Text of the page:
ALA is a fatty acid that functions as an antioxidant and is needed to produce energy within cells. Our bodies make ALA on their own, and we also get some through our diet.

ALA is also available as a nutritional supplement and has been marketed for use in several health conditions. However, the bulk of the research suggests a possible benefit for people with diabetes and neuropathies. If used for weight loss, it should be taken in conjunction with diet modification and exercise.

If you feel that you may benefit from this supplement, be sure to discuss with your health care provider the benefits and risks to determine if it is appropriate for you.

Frequently Asked Questions

ALA may help to manage blood sugar associated with diabetes and ease neuropathy pain. There is less evidence it helps with weight loss.

There is no evidence to confirm that ALA can help you sleep. In fact, insomnia can be a side effect of the supplement. However, ALA may reduce pain from neuropathy, which may help people with the condition to sleep better.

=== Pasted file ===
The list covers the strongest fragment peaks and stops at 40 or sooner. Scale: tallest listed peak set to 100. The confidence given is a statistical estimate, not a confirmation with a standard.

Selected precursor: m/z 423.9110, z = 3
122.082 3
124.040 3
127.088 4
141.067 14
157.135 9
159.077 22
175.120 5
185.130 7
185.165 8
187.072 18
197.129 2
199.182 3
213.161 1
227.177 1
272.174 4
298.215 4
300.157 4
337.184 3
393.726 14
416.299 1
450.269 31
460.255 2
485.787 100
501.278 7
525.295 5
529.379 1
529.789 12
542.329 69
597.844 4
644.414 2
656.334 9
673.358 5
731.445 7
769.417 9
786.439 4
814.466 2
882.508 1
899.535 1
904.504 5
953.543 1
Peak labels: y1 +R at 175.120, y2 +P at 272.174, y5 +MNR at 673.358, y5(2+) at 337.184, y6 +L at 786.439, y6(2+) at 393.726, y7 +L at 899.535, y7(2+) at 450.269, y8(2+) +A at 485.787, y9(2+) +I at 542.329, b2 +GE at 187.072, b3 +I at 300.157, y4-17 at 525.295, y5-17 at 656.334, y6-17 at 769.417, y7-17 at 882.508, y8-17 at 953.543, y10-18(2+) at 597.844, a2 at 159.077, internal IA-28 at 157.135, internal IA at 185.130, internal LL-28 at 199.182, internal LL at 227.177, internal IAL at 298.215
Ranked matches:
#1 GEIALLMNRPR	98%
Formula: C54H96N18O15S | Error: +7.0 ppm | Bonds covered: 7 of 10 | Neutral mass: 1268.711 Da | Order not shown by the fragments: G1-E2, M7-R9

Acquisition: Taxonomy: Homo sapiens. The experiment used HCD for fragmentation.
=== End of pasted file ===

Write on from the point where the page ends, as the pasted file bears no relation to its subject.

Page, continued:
ALA has anti-inflammatory properties. However, it does not work in the same way as non-steroidal anti-inflammatory drugs. It may help to reduce systemic inflammation over time, but you will not notice any immediate effects.

You don't need to get ALA from food. The body makes ALA through a series of biochemical processes involving fatty acids, proteins, and an enzyme known as lipoic acid synthase. If you eat a nutritious diet and you are healthy, your body will have all the raw materials it needs to make ALA.